The sequence method involves either a forward or backward motion that keeps your perspective in the same sequences of images, thus maintaining consistency within the direction of travel, username, and date. Sequence navigation also includes a play button, useful for automatically navigating through the sequences, as well as options to change the speed or the playback direction.
Both navigation options are enabled by default, but it may be useful to remove one or both if you wish to restrict users from navigating, and instead only be able to view the photo or sequence of photos that they’ve selected from the map.
The camera angle indicator is also visible in the widget by default, showing the current viewing direction of the photo. It is based on a 0- to 360-degree scale, with 180 degrees indicating due south, 90 degrees due east, and so on. This can help give the user an orientation in comparison to the map and its location icon but can be disabled if desired.
By default, closing the widget will remove the green Mapillary coverage layers from the map (as well as any organization layers, public or private). You can uncheck the box to allow the layers to remain on the map, even when the widget is minimized. This may be helpful if you want to know where imagery exists, but don’t necessarily want to view the images.
Once all component options have been reviewed, you may click OK and the widget configuration will be saved. Your widget is now ready to be deployed with your app. You can find detailed instructions for deploying your app in the .
Important: if you are using Portal, you’ll need to follow .
Viewing an image
The Mapillary Viewer widget can be opened by clicking the widget icon. If you haven’t signed in during the configuration of the widget, then you must sign in now before the widget will function. Either way, once authenticated the widget will add green point and line feature layers to the map, indicating Mapillary coverage. If you have applied an organization filter by default, then the green coverage layer will be off and a gold layer will represent your organization’s public imagery, and a purple layer will represent private imagery. There will also be a toggle for each layer visible below the viewer.
The viewer will be empty initially, displaying a black screen. When you click on the map, the closest image to the point of the click event will be loaded. If you click on a location with no green coverage layer, the widget will search up to 100 meters’ radius for the nearest image, but it's recommended to use the green coverage as a guide for where to click.
Once you’ve clicked, an image will load in the viewer, and an orange-yellow icon will appear on the map. This icon will indicate the camera angle of the current image and will match the camera angle indicator at the bottom-right of the image.
You can click the spatial navigation arrows to move to nearby images, and you’ll find it may show images in different perspectives, from different dates, or different users.
Contrarily, sequence navigation will maintain the direction of travel from the current sequence. Click the Vertical line at the right of the sequence menu, and you will be able to then click the rabbit icon to adjust the playback speed on the slider or click the arrows icon to reverse playback direction. Clicking the frame icon beside the rabbit icon will open the sequence timeline, allowing you to quickly jump to a different location in the current sequence.
You may also apply a username or date filter, as well as access advanced options based on your configuration. To do this, you’ll need to click the arrow by "FILTER MAP VIEW".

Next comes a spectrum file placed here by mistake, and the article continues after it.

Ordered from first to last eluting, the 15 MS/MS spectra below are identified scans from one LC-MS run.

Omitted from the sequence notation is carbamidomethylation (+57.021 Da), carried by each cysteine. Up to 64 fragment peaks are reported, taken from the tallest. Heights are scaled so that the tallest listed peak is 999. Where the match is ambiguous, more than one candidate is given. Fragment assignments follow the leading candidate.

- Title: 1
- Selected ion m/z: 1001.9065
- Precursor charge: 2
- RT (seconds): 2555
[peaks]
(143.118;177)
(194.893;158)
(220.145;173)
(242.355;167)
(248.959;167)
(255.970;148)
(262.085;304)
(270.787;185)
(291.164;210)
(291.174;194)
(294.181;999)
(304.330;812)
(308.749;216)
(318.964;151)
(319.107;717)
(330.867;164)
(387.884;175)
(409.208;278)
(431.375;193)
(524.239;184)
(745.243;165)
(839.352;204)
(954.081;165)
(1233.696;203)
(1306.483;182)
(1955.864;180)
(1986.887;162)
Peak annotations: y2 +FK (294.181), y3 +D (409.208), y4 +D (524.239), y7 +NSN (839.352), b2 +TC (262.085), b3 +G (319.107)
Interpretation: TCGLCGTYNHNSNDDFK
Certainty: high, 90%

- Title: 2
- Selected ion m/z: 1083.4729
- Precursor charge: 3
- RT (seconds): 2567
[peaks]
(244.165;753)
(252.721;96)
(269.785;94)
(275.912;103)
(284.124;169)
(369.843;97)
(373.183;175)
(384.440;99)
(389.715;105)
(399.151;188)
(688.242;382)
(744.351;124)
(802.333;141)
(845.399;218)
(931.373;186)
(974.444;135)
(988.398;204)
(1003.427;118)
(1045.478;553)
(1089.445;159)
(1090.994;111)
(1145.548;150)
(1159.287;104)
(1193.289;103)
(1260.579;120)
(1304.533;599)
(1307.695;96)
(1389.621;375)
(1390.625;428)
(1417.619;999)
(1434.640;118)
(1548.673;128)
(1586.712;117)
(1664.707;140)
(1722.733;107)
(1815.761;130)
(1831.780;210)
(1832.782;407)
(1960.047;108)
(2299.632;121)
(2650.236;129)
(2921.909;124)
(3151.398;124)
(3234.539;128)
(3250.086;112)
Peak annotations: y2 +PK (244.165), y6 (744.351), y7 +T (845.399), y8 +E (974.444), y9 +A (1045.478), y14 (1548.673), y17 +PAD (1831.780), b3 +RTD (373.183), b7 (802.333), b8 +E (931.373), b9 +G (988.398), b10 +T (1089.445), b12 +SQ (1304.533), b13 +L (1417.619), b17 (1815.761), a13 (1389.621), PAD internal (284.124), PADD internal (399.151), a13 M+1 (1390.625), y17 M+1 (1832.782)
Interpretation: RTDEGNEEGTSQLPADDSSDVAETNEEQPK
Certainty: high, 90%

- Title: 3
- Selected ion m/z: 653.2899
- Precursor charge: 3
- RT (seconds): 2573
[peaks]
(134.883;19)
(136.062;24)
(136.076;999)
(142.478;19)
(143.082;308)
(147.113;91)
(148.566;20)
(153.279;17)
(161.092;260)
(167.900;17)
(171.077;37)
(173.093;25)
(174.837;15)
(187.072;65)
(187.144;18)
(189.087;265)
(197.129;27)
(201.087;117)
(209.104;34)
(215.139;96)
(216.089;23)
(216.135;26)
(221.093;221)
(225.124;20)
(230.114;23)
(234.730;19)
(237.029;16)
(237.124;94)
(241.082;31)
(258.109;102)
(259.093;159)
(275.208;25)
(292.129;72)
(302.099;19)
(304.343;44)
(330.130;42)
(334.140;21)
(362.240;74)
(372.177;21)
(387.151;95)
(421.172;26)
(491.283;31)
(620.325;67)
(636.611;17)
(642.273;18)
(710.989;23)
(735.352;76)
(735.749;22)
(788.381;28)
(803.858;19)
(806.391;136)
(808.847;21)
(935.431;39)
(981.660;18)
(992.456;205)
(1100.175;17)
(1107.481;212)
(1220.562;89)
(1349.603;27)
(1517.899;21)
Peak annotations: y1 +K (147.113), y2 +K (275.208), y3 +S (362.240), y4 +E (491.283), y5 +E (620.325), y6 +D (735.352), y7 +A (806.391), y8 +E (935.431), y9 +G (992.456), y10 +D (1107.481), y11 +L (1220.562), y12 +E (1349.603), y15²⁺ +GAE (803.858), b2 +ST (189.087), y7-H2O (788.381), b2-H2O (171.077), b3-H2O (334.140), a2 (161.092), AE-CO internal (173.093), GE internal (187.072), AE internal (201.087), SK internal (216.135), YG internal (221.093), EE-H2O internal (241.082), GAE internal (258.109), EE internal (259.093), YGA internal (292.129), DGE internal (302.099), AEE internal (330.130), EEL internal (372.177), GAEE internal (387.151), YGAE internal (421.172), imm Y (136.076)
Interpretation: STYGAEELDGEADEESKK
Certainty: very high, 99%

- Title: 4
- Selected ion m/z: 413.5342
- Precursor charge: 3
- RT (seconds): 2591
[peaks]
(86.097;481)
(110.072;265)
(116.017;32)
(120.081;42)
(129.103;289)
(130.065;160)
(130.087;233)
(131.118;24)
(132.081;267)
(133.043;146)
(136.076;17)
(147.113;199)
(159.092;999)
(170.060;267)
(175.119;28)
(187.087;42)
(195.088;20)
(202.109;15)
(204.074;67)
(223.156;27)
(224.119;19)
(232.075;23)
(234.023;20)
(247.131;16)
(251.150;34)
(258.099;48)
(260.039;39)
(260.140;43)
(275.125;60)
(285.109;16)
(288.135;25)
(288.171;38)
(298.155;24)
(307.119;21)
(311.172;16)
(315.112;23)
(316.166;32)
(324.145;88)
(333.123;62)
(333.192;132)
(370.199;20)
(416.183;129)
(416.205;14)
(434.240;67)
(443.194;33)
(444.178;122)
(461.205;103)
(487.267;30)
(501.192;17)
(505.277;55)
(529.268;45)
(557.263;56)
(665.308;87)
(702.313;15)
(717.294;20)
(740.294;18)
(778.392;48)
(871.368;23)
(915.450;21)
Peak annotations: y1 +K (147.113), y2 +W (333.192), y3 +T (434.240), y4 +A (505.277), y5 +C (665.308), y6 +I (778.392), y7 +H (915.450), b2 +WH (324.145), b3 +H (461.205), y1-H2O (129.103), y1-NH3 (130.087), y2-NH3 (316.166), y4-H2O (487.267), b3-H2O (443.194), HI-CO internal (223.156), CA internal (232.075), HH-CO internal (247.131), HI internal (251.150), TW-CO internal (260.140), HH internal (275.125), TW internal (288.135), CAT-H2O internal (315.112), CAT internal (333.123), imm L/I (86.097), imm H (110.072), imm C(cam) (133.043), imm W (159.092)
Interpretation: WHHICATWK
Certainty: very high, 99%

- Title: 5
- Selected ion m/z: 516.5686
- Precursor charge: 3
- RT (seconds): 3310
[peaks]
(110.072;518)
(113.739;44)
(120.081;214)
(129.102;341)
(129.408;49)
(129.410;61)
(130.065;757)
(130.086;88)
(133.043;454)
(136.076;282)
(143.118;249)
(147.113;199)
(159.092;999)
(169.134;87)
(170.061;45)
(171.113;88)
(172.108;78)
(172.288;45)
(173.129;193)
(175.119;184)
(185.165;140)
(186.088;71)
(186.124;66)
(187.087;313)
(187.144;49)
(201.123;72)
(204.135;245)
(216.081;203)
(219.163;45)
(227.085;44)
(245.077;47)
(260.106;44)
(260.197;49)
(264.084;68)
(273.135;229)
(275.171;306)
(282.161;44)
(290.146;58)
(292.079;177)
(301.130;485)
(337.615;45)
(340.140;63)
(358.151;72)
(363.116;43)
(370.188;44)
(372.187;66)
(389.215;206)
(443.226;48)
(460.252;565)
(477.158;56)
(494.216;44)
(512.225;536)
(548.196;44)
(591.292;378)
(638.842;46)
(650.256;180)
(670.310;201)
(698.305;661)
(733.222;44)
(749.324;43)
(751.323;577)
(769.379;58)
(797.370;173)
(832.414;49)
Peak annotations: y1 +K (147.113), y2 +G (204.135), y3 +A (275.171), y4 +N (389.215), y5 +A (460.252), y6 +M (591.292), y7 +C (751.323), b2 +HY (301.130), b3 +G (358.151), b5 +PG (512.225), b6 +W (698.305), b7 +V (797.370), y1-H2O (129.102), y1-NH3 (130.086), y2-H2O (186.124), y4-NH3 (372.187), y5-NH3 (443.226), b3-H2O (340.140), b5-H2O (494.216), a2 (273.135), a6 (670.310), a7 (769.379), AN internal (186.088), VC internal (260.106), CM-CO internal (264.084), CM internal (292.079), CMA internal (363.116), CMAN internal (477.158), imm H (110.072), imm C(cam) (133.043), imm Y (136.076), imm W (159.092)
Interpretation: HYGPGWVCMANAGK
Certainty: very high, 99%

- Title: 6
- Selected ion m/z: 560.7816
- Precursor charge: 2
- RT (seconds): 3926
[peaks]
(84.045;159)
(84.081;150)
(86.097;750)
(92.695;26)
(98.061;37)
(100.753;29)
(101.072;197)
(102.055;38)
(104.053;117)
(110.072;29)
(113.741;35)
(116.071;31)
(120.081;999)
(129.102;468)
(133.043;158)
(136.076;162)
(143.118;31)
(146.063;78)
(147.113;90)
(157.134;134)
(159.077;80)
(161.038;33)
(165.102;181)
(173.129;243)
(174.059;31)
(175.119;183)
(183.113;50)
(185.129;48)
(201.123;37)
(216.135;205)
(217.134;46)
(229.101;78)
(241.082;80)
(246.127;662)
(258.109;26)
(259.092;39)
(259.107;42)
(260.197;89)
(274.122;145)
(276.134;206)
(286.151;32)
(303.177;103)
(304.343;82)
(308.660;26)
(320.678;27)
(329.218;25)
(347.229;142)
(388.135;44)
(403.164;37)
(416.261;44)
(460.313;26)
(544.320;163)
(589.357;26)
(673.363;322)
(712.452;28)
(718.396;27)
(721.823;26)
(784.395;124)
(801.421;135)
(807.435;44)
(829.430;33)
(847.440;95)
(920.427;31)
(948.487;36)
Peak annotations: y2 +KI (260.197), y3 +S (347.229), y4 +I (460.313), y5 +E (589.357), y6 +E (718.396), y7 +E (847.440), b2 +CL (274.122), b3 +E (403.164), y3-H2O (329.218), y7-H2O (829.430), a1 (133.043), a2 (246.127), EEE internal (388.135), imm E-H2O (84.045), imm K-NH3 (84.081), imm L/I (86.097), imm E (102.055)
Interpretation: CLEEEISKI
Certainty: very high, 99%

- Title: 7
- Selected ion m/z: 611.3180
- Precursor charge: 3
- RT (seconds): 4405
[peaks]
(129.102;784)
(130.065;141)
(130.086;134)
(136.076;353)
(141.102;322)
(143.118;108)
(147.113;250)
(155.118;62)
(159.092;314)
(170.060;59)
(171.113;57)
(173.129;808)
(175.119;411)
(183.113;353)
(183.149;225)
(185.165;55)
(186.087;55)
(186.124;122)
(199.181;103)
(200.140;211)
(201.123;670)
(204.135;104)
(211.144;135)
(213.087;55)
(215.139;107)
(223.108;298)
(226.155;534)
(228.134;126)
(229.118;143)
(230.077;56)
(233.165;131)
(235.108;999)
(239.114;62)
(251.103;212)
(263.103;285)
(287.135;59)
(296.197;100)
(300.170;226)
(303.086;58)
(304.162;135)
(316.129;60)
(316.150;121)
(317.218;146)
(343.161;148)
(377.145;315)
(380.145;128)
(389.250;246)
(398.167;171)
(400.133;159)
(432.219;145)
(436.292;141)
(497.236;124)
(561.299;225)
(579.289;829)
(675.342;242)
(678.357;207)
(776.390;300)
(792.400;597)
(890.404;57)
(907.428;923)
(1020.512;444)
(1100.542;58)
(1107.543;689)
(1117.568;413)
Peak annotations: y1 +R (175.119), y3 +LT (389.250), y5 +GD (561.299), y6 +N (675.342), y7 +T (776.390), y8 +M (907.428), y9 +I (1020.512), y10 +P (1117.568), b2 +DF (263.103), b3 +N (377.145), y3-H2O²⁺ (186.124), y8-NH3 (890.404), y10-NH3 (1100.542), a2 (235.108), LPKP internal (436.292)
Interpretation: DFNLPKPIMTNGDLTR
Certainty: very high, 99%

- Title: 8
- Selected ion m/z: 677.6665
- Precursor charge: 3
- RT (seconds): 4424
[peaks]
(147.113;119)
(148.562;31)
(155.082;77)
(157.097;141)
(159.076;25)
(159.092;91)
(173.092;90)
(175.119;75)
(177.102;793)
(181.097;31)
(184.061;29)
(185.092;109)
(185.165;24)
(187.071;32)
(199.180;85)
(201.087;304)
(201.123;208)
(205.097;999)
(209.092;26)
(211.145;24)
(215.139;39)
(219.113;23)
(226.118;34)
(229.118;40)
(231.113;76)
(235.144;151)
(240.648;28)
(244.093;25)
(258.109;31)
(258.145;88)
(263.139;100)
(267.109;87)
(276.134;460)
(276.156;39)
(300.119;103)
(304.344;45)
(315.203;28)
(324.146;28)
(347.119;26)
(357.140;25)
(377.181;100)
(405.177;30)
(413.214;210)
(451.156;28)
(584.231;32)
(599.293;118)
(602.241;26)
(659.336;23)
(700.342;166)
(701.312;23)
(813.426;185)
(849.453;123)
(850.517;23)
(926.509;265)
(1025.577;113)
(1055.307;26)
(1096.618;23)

You may type a username into the filter box, then click that user’s name once you see it appear in the drop-down. Repeat this to filter for multiple users—their names will appear above the box, and can each be cleared by clicking the X beside the name. The date filter works by selecting a start and end date in the drop-down box.
You may clear all filters, and clear the current image as well as map location by clicking the Reset button. If you experience any problems loading an image upon click, this also can help refresh the widget.
If you need to download a JPEG of the current image, click the Download Image text at bottom right of the viewer. You may also click mapillary.com to open the image on Mapillary’s web site, or click @username to open the user’s profile page.
Minimizing and closing
To close the widget, click the X at the top right, and the Mapillary coverage and location icon will disappear from the map by default. They will also be saved and reloaded once you open the widget again.
If you logged in when loading the page, then you will see your username and avatar at the top right of the widget. If you have an organization filter preset, then you’ll see an organization name and avatar at top right. In either case, you may click the arrows beside this avatar to switch between an individual user and one or multiple organizations of which you’re a member.
When you’ve selected an organization, the green global Mapillary layer will be toggled off, and the gold or purple organizations layers will be toggled on. The gold layer is imagery from your organization which is visible to the public, while the purple layer, if it exists, is private imagery that is only available to you and other members of your organization.
When an organization is actively selected, you may also toggle the green global Mapillary coverage layer on to view images outside of your organization. However, when you click on the map, these images will not load. Clicking the map will only load images from your active public or private organization layer, and navigation in the viewer will also be limited to be between images from your organization. If you switch back to your individual user account by clicking the organization name or avatar at top right, you can once again view public imagery by clicking on the map.
Mapillary offers a free 30-day trial to any organization for trying out the widget for internal viewing in your organization as well as publicly served maps, accessible through the ArcGIS Marketplace. After the trial ends, the organization admin of ArcGIS Online needs to email email@example.com to purchase a license.